Oil cap left off after oil change

Discussion in 'General Motoring' started by Ray, May 9, 2006.

  1. Ray

    Ray Guest

    My sister just found that the oil cap was left off of her 1999 Accord during the oil change over a month ago. Surprisingly, it was less than a quart low. BUT, the oil had attacked her windshield wiper blade and hood gasket. She wants the store where she had the oil changed to replace what might have been damaged, but what else might that be? Has Honda ever put out a service bulletin listing what might be damaged by oil?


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    Ray, May 9, 2006
  2. Ray

    jim beam Guest

    rubber is damaged by oil. in addition, you want to be worried about
    grit ingestion. otoh, if a driver doesn't check the oil for a whole
    month and doesn't notice the omission, i'm not very sympathetic.

    regarding the last question, no, there's no service bulletin for
    inability to follow basic maintenance procedures.
    jim beam, May 9, 2006
  3. Ray

    Alan Guest

    Steam cleaning the engine compartment is probably the best thing to do.
    Now wait a minute... if rubber is damaged by oil then how do you
    explain why there is grease inside CV Boots, Ball Joints, etc. not to
    mention rubber hoses and so on that carry oil.
    Alan, May 9, 2006
  4. Ray

    jim beam Guest

    "rubber" covers a multitude of elasto-polymers. some, like neoprenes,
    are oil resistant. others aren't. radiator hoses, windshield seals,
    brake hoses, are typically rubbers that aren't, or at least, aren't
    rated for it, even if they appear to hold up ok for a while.

    steam cleaning the engine compartment, while it produces quick results,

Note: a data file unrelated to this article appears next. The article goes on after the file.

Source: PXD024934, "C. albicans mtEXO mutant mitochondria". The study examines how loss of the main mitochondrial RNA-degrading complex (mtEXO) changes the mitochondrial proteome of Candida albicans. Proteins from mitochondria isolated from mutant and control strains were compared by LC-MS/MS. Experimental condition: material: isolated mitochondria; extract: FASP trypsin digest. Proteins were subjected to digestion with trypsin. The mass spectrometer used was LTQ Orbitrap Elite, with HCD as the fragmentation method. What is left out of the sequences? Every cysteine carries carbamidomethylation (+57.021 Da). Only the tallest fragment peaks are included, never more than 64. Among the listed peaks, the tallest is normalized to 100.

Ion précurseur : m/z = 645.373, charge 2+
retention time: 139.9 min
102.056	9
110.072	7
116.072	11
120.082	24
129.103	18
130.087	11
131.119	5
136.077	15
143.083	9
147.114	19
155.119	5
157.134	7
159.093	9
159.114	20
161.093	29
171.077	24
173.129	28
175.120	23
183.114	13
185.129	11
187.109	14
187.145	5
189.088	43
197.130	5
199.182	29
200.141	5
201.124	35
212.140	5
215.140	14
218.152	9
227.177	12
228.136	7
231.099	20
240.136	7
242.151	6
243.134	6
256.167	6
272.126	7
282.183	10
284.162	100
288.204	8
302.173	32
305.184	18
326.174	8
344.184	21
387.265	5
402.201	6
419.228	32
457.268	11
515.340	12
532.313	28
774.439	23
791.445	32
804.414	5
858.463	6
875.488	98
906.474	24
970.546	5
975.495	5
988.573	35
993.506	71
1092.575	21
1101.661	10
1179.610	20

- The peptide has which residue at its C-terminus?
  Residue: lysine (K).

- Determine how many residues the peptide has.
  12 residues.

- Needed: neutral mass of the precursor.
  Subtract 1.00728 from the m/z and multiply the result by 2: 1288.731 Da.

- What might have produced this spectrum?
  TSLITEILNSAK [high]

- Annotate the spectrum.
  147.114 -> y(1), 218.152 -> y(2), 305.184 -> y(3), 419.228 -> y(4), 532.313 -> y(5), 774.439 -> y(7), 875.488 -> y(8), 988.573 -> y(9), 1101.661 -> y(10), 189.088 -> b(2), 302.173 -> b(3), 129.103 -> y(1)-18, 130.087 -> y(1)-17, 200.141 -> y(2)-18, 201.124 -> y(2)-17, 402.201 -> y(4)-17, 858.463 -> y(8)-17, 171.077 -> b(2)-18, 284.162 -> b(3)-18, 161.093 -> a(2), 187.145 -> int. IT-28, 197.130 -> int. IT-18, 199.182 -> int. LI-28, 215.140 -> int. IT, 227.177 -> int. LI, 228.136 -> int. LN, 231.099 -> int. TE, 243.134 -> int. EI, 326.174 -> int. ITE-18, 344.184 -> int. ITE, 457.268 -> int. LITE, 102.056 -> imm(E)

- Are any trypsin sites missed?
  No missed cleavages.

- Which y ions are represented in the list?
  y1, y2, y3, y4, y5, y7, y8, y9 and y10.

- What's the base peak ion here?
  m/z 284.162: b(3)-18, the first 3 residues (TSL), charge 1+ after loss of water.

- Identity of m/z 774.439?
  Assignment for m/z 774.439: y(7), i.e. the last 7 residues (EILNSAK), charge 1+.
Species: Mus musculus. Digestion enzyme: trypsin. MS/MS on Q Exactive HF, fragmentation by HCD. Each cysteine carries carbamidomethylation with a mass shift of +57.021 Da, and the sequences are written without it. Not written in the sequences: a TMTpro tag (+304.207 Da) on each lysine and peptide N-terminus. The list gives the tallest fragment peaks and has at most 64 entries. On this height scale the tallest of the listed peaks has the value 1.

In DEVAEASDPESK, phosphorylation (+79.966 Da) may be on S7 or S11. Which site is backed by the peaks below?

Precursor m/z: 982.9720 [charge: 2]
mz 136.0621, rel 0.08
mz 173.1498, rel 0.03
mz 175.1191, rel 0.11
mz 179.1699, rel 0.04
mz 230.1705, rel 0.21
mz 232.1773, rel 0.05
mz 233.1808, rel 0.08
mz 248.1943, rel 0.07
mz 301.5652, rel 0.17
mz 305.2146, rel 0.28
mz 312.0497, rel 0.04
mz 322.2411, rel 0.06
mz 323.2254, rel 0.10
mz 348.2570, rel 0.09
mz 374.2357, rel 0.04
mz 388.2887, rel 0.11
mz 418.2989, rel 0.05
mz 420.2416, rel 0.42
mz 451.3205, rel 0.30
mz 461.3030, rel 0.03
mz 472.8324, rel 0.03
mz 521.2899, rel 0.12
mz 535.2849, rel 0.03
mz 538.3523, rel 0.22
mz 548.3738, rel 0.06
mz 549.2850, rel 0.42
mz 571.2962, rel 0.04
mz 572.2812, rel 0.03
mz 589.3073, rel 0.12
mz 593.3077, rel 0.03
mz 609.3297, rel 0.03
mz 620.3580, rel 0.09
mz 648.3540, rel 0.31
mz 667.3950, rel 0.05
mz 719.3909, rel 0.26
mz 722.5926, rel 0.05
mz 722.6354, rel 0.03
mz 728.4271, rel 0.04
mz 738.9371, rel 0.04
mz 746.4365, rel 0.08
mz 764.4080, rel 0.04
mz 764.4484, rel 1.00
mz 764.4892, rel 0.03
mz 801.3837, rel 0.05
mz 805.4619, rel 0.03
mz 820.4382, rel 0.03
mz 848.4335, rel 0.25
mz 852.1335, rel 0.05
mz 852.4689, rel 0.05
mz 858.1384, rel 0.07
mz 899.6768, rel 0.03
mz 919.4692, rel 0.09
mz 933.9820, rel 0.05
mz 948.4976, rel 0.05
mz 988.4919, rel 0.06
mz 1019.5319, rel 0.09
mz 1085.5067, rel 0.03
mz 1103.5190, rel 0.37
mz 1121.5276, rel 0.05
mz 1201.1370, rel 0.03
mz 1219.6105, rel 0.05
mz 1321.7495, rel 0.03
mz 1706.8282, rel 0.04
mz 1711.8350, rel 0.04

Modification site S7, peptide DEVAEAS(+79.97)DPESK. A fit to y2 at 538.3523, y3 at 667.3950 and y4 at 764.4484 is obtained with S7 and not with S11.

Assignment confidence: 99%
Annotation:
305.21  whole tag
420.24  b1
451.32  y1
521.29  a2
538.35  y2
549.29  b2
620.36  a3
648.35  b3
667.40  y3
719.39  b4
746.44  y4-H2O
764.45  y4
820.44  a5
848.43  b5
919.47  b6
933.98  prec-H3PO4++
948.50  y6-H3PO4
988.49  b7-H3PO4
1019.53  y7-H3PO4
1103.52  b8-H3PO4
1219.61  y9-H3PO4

is a great way to cause electrical problems up the wazoo and contaminate
    the brake system. better to use engine cleaner and a gentle hose,
    avoiding the brake reservoir.
    jim beam, May 9, 2006
  5. Ray

    gfretwell Guest

    I drove Chevys and Fords for years that blew oil. Wash it off and get
    on with your life. Some stuff that would have rusted will last a
    little longer. Everything else will be fine.
    gfretwell, May 10, 2006
  6. Ray

    Alan Guest

    Hmmm ... that's an idea of how to get rid of unlocatable squeaks.
    Alan, May 10, 2006
  7. Yes indeed - natural rubber tends to soak up oil, creating a goo of rubbery
    oil (or is it oily rubber?) Just about all the synthetics are okay with
    petroleum. In addition, natural rubber can handle all sorts of synthetic
    lubricants, including most lubricating greases.

    I'm a convert to Simple Green for engine cleaning. No big reason - I just
    like it.

    Michael Pardee, May 10, 2006
  8. Ray

    jim beam Guest

    simple green has a very bad reputation in the bike world for stress
    jim beam, May 10, 2006
  9. Ray

    Brian Smith Guest

    I wonder if it would corrode some of my stress away? {;^0
    Brian Smith, May 10, 2006
  10. I didn't know that! Googling produced quite a few hits, including
    It appears the hazard comes from prolonged exposure, in this case soaking
    chains in Simple Green. I haven't been actively riding for some time now (as
    my body shape proclaims!) but when I did I soaked my chains overnight in
    motor oil, not water-based stuff.

    Michael Pardee, May 11, 2006
  11. Ray

    L Alpert Guest

    The phrase "all synthetics" would be a stretch, as there are many polymers
    based products that are not rated for use with petroleum products (most,
    actually), though those used by the auto industry are, by design.
    L Alpert, May 13, 2006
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